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Mambo is a Cuban musical form and dance style. The word mambo (which means conversation with the gods) is the name of a priestess in Haitian Voodoo. The name is derived from the language of the African slaves who were imported into the Caribbean.
The song Mambo
The history of modern mambo begins in 1938, when a danzón called “Mambo” was written by Orestes and Cachao López. The song was a danzón, descended from European social dances like the English country dance, French contredanse and Spanish contradanza, but it used rhythms derived from African folk music.
Contradanza and charanga
The contradanza had arrived in Cuba in the 18th century, where it became known as danza and grew very popular. The arrival of black Haitians later that century changed the face of contradanza, adding a syncopation called cinquillo (which is also found in another contradanza-derivative, Argentine tango).
By the end of the 19th century, contradanza had grown lively and energetic, unlike its European counterpart, and was then known as danzón. The 1877 song “Las alturas de Simpson” was one of many tunes that created a wave of popularity for danzón. One part of the danzón was a coda which became improvised overtime. The bands then were brass (orquestra tipica), but was followed by smaller groups called charangas.
The most influential charanga was that of Antonio Arcano, who flourished in the late 1930s. It was Arcano’s cellist, Orestes Lopez, whose “Mambo” was the first modern song of the genre. His brother, bassist and composer Cachao López, is often described as “the inventor of the mambo”.
In 1943, a musician named Perez Prado came up with the dance for the Mambo music, the Mambo dance. He introduced it at La Tropicana night-club in Havana in 1943. He also became the first person to market his music as Mambo. After Havana, Prado moved his music to Mexico, and then New York City. Along the way, his style became increasingly homogenized in order to appeal to mainstream American listeners.
Following in the footsteps of Prado came a wave of mambo musicians, such as Enrique Jorrín. Some experimented with new techniques, such as faster beats and the use of side steps in the dance; this latter innovation formed the foundation of cha-cha-cha, and was the result of Jorrin’s experimentation. Cha-cha-cha was very pop-oriented, especially after Arthur Murray further simplified the dance. Mambo remained popular throughout the United States and Cuba until the 1960s, when a combination of boogaloo and pachanga (both modified forms of mambo) were created.
New York Mambo dancers
Some of New York’s biggest mambo dancers and bands of the 50s included:
Augie & Margo
Michael Terrace & Elita
Carmen Cruz & Gene Ortiz
Larry Selon Vera Rodriguez
Killer Joe Piro
Paulito and Lilon
Pedro Aguilar (“Cuban Pete”)
Palladium and the Mambo mania
By the mid-1950s mambo mania had reached fever pitch. In New York the mambo was played in a high-strung, sophisticated way that had the Palladium Ballroom, the famous Broadway dance-hall, jumping. The Ballroom soon proclaimed itself the “temple of mambo,” for the city’s best dancers—the Mambo Aces, “Killer Joe” Piro, Augie and Margo Rodriguez, Paulito and Lilon, Louie Maquina and Pedro “Cuban Pete” Aguilar—gave mambo demonstrations there and made a reputation for their expressive use of arms, legs, head and hands. Augie and Margo became the highest paid dance duo in the world and still dance in Las Vegas 50 years later (2006).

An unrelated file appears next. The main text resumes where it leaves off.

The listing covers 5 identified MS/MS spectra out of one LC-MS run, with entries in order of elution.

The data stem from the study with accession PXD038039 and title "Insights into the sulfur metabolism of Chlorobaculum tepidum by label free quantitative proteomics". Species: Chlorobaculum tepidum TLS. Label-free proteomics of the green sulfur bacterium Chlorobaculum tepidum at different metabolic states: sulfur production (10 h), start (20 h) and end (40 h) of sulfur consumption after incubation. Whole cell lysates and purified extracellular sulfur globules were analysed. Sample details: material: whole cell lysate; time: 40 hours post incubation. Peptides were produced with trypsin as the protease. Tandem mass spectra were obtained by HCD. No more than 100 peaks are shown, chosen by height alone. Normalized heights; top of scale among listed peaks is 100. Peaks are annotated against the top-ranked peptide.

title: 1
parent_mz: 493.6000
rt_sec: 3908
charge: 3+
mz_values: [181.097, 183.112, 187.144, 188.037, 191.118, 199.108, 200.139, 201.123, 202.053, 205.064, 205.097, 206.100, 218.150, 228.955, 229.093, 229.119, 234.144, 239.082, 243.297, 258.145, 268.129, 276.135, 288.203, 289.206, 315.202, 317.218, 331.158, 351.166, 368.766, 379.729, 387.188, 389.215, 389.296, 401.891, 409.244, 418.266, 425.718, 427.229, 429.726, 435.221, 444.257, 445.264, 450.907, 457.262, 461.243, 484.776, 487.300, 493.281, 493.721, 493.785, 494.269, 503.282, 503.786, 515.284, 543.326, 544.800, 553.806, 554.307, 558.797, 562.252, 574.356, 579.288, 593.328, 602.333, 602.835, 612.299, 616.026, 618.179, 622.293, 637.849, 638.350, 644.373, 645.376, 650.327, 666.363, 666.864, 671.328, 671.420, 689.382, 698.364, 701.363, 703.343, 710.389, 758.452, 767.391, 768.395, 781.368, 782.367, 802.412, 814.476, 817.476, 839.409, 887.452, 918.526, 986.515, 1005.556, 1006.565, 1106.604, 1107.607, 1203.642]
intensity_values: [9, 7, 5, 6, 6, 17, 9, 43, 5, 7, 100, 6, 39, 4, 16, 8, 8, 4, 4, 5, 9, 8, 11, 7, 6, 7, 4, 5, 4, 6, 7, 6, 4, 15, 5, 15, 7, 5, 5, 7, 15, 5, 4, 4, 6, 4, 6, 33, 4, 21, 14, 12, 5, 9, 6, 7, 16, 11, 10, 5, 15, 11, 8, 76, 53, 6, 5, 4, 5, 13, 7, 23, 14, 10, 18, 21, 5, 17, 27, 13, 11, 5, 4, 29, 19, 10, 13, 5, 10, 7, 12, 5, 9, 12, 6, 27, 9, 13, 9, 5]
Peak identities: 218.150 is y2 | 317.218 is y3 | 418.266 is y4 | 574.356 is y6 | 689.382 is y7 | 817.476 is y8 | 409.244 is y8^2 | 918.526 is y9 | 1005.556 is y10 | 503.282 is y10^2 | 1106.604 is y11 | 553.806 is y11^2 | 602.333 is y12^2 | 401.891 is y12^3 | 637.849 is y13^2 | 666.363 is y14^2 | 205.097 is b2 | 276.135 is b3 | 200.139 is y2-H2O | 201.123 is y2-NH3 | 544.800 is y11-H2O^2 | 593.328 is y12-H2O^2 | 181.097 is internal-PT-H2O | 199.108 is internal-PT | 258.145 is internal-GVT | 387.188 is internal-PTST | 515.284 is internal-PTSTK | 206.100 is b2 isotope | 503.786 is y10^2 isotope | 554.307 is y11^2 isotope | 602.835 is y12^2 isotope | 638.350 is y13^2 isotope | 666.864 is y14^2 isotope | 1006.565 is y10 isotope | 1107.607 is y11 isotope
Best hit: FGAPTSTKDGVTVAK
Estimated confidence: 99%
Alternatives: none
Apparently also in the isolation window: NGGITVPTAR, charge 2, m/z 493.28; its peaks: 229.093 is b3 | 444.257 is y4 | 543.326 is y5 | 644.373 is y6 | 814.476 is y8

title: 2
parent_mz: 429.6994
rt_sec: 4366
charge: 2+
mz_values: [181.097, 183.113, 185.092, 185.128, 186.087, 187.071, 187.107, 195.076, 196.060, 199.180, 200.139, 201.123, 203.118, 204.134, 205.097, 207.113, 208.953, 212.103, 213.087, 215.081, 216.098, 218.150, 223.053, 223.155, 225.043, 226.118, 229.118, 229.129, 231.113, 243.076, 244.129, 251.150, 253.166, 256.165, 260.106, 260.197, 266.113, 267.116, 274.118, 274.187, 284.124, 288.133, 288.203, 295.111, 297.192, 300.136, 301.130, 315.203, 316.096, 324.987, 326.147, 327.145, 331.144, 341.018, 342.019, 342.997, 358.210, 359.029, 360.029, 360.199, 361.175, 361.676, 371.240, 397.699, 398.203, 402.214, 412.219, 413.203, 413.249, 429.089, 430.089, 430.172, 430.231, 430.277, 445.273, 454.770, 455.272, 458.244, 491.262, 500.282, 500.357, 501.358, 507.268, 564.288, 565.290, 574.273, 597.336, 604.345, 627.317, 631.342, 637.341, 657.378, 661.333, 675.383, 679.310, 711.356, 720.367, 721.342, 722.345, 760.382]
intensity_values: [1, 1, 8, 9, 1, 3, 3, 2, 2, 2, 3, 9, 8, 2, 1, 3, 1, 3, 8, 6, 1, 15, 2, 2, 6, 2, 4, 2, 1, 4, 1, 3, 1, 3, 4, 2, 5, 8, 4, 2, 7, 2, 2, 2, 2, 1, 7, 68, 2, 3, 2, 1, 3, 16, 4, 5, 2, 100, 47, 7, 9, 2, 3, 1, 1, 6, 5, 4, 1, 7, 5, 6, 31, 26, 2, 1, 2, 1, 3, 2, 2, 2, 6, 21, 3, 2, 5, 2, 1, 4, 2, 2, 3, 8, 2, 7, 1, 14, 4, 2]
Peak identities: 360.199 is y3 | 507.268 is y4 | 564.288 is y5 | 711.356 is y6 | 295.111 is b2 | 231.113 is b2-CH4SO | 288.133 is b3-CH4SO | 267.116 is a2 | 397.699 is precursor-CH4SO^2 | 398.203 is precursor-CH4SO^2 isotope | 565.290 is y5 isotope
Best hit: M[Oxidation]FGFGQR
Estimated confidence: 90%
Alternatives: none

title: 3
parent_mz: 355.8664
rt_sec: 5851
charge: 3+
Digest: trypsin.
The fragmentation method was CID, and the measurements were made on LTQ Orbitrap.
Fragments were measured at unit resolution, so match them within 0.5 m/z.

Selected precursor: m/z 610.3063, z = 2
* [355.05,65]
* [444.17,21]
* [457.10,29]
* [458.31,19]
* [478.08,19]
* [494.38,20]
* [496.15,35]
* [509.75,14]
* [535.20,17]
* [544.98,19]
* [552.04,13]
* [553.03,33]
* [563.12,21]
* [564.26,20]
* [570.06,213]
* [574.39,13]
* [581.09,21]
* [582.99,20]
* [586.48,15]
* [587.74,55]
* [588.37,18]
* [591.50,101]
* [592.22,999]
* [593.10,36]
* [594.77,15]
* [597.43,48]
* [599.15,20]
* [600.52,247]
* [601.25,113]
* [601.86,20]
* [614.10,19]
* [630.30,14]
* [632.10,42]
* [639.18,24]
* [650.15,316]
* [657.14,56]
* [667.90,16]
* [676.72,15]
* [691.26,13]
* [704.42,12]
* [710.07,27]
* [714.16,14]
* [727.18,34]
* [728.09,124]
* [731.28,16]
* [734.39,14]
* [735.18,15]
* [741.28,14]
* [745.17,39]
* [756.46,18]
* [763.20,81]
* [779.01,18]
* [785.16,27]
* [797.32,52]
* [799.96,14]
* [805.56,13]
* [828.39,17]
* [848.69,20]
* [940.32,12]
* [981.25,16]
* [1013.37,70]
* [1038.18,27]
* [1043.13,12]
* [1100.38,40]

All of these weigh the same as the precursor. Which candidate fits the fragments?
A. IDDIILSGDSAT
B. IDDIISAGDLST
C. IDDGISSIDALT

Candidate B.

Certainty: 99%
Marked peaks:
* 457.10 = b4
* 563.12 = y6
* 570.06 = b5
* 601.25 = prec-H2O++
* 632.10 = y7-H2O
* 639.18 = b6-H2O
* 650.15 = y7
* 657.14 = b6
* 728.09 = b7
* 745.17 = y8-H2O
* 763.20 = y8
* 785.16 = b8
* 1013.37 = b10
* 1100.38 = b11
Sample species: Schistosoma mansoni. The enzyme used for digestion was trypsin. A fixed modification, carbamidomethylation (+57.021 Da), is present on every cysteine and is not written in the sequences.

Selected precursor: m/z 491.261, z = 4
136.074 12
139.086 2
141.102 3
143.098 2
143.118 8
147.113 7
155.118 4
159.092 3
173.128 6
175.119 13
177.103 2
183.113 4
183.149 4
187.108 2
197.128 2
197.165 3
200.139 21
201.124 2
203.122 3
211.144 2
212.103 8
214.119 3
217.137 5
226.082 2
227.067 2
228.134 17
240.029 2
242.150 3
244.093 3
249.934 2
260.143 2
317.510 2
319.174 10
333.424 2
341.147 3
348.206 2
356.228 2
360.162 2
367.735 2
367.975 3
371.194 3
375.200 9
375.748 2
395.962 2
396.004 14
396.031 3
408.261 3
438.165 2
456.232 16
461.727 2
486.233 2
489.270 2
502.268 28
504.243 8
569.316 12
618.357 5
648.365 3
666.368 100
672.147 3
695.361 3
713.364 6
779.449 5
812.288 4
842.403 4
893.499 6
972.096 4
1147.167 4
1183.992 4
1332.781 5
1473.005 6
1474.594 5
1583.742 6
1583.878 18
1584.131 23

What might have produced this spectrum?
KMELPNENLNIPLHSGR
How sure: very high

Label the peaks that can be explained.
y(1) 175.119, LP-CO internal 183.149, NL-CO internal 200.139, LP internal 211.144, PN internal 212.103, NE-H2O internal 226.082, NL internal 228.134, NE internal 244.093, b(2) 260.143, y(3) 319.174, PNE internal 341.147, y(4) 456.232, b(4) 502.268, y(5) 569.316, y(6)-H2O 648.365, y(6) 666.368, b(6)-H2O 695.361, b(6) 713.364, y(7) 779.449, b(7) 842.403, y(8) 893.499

There was fierce rivalry between New York bands. The bands of: Machito; Tito Puente; Tito Rodriguez; and Jose Curbelo. They delighted habitués such as Duke Ellington,Bob Hope, Marlon Brando, Lena Horne and Afro-Cuban jazz pioneer Dizzy Gillespie. The shows were popular with Afro-Americans, Puerto Ricans, Cubans, Upper East Side WASPs, and Jews and Italians from Brooklyn. Class and color melted away in the incandescent rhythm of the music. Even jazz musicians such as Erroll Garner, Charlie Parker, Sonny Rollins and Sonny Stitt fell under the mambo’s charm, as can be heard on the many Latin recordings they made in the 1950s.
Mambo losing popularity
In 1954 the cha-cha-cha, a kind of mambo created by the Cuban violinist Enrique Jorrín, a member of the Orquesta America Charanga, swept through Havana and New York. Easier to dance than the mambo, with a squarish beat and a characteristic hiccup on the third beat, it spread to Europe, before being dethroned in the early 1960s by the pachanga and then the boogaloo.
Return of the mambo
The 1990s saw a resurgence of mambo in popular culture. In 1992, the Warner Brothers hit film “The Mambo Kings”, starring Armand Assante and Antonio Banderas, received numerous acting and music award nominations such as Oscar, Grammy, Golden Globe, and others. Music greats Tito Puente, Celia Cruz, and others appeared in the film, to the delight of music fans. The soundtrack received wide acclaim. The mambo revival continued in 1995 when Guinness used Perez Prado’s track Guaglione in an advertising campaign featuring the dancing of Dublin actor Joe McKinney. The song was released as a single and reached number 2 in the UK charts. In 1999, Lou Bega released a cover version of Mambo No. 5, another Prado original, which became a hit across Europe.